The March of Dimes has released a report card on the nation’s premature birth rates. Colorado got a D. Not good, but we’ve got a lot of company: the whole country got a D overall. Only nine states earned grades higher than a D, and not one state got an A.
Colorado is a pretty healthy state. It’s the thinnest state in the nation, and fewer residents here have diabetes compared with the rest of the country. The same holds true for heart disease. And yet when it comes to babies being born too early, we’ve got nothing to brag about. The premature birth rate here in Colorado is 12.3%, compared with 12.7% for the entire country. The Health People 2010 goal is 7.6%, so we’ve all got work to do.
The March of Dimes analyzed the rates of preventable factors that influence premature birth, and in Colorado the two biggest culprits were smoking (19.8%) and lack of health insurance (21%). In case we need another reason to make health insurance more affordable and available, here it is.
Quality prenatal care – provided by a doctor who works closely with women to help them quit smoking, eat well, and generally take care of themselves while pregnant – plays a huge role in the health of women and their babies. And programs that assist pregnant women in getting prenatal care would almost certainly have an impact on the number of premature births.
In Colorado – as is the case in most states – most individual health insurance policies do not cover routine maternity care. This includes all prenatal care and the delivery, although complications of pregnancy are covered. While I understand the fact that health insurance is a for-profit industry and covering maternity on individual policies has not proven to be cost effective, it occurs to me that covering prenatal care (even if the delivery isn’t covered) might be a good investment for individual health insurance carriers. If more women knew that they could go to the doctor during their pregnancy and have the costs covered by health insurance, they might be more likely to seek prenatal care. If paying for prenatal care prevents a premature birth, the health insurance company would come out far ahead, since the charges a preemie incurs in NICU are covered by health insurance, regardless of whether the plan had maternity coverage or not.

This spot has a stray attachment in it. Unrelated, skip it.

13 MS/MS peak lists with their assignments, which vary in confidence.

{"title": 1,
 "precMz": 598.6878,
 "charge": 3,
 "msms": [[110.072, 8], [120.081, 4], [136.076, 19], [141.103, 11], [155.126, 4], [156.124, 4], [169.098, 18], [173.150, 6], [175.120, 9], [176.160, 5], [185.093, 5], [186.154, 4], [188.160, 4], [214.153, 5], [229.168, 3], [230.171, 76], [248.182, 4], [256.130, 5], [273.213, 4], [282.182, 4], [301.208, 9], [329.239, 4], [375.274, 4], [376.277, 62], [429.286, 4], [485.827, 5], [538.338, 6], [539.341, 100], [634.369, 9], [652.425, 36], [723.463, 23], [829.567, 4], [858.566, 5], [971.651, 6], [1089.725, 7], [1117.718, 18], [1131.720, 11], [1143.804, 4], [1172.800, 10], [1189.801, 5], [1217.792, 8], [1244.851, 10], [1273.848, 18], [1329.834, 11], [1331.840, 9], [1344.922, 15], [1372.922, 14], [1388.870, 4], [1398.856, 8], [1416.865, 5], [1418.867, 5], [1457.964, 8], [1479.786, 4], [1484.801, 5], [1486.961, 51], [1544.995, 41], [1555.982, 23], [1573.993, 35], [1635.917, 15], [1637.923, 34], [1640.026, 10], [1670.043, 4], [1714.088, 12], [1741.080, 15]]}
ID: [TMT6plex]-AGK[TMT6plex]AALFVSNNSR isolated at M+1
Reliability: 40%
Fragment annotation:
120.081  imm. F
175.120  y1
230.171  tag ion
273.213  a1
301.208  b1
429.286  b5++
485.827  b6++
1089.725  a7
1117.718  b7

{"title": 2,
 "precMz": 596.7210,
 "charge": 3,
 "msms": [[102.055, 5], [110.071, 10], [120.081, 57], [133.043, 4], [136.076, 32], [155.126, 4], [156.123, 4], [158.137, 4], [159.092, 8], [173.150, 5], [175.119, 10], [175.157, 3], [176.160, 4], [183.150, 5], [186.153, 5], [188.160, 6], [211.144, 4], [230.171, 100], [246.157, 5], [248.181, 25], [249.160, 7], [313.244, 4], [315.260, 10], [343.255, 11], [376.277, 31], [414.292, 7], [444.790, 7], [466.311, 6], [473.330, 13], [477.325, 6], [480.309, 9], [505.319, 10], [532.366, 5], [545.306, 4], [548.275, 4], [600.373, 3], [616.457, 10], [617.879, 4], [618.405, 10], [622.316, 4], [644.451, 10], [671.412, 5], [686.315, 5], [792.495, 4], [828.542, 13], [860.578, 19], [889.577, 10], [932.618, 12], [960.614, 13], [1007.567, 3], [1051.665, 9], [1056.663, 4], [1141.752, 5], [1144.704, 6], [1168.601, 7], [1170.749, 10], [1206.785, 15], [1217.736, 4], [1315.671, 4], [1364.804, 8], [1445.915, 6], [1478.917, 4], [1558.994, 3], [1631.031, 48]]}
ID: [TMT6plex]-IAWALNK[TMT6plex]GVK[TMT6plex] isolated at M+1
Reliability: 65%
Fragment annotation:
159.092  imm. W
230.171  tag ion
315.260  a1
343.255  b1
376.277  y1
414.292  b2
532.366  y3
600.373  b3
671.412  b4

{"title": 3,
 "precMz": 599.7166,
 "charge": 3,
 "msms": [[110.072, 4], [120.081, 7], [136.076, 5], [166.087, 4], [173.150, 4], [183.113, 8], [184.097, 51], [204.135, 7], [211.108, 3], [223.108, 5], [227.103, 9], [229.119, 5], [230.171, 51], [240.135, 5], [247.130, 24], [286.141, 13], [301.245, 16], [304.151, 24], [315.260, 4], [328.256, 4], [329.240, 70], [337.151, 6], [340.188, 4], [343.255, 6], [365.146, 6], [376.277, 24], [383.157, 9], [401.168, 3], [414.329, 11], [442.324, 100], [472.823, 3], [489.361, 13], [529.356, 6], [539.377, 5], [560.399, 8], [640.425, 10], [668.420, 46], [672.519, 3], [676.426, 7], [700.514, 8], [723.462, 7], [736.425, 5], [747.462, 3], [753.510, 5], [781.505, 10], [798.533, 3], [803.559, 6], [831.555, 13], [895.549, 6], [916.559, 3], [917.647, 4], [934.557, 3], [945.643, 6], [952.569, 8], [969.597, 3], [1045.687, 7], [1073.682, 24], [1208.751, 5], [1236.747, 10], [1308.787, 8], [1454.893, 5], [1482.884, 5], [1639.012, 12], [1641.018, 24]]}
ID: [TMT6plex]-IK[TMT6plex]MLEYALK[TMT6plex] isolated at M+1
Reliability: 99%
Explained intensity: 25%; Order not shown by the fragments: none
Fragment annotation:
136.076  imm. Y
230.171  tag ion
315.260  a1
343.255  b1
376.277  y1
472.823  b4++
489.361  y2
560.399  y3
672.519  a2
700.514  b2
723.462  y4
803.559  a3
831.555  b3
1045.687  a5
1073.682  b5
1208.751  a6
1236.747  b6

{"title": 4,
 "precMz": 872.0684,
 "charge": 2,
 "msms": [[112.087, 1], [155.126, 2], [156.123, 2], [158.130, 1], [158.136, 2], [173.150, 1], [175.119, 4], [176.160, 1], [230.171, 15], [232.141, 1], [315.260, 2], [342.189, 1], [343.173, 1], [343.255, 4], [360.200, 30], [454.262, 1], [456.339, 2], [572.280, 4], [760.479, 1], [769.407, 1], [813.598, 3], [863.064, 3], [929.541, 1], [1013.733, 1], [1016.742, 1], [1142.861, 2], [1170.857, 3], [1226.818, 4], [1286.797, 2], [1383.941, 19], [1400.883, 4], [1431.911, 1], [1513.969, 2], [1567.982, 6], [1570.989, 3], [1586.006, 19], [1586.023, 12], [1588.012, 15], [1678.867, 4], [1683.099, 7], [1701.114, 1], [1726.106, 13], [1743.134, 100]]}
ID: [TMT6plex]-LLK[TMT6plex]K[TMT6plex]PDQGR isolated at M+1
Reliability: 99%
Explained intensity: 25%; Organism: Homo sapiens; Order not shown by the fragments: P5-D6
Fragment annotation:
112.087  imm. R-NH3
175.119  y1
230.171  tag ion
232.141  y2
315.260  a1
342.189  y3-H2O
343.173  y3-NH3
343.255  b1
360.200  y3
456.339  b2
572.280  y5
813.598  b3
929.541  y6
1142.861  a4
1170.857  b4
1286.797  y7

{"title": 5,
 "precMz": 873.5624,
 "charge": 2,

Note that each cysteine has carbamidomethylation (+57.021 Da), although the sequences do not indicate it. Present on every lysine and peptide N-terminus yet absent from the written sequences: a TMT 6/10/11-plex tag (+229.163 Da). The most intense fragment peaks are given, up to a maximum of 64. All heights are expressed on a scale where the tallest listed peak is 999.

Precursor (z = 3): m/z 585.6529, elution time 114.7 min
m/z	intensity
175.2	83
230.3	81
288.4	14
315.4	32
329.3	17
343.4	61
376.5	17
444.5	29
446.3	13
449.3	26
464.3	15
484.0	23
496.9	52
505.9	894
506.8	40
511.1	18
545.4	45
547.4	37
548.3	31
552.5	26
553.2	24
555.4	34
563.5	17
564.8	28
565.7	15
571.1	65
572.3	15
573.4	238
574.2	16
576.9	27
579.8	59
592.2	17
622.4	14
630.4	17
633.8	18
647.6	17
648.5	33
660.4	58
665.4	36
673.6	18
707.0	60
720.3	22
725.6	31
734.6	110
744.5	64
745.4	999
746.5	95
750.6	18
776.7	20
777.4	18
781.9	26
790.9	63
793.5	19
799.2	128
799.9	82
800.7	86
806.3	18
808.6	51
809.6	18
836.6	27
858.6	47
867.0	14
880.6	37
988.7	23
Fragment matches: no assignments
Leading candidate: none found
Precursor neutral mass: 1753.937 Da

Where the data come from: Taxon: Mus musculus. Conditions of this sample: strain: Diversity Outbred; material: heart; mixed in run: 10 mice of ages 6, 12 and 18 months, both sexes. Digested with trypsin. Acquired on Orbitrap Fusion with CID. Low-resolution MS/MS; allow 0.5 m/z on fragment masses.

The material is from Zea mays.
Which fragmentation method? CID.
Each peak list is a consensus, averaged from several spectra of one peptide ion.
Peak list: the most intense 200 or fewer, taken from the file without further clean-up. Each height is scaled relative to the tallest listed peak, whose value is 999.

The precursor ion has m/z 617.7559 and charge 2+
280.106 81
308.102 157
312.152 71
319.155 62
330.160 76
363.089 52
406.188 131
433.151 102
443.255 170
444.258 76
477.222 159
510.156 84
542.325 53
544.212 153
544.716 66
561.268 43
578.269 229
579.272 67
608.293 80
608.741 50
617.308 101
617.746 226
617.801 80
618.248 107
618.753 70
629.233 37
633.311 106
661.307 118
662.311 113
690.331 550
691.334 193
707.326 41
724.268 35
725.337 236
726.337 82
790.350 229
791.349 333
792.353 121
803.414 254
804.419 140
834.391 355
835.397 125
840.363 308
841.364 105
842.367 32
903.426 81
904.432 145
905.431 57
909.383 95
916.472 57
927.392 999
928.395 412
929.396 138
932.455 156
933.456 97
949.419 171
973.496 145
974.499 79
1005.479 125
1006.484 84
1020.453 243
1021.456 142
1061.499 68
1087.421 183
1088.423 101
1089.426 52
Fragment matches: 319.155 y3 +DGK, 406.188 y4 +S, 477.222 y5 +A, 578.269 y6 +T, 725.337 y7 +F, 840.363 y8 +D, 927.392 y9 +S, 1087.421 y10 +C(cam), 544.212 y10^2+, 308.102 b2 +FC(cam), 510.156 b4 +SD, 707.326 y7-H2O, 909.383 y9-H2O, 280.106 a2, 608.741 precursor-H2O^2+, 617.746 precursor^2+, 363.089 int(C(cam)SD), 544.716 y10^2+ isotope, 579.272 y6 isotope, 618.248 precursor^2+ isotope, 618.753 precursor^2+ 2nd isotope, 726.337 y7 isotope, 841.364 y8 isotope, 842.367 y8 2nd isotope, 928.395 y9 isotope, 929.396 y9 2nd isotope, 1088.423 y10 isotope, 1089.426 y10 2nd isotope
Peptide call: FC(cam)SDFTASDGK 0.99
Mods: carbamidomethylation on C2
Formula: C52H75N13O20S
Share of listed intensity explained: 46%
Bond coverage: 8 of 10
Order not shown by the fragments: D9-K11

While individual health insurance that doesn’t cover maternity care is a factor, a far bigger issue is women who don’t have health insurance at all. If an uninsured woman gives birth to a preemie, she stands a good chance of qualifying for Medicaid or ending up bankrupt. One way or another, tax dollars usually end up picking up a good chunk of the cost of caring for the tiny baby if the parents are uninsured. And the costs are staggering. An expansion of state health insurance plans (that cover maternity) to all uninsured pregnant women would seem like a good investment if it reduces the number of women who give birth before 37 weeks.
I doubt that we’ll reach the goal of reducing the premature birth rate to 7.6% by 2010. But hopefully our new administration’s commitment to expanding access to health care will have an impact, and we’ll be headed in the right direction. Since 1990, the premature birth rate in the US has increased by 20%, which is truly shameful considering all of the advances we’ve made in medical science in the last 20 years. We can do better than this. But in order to do so we have to make affordable access to health care for women of childbearing age a priority.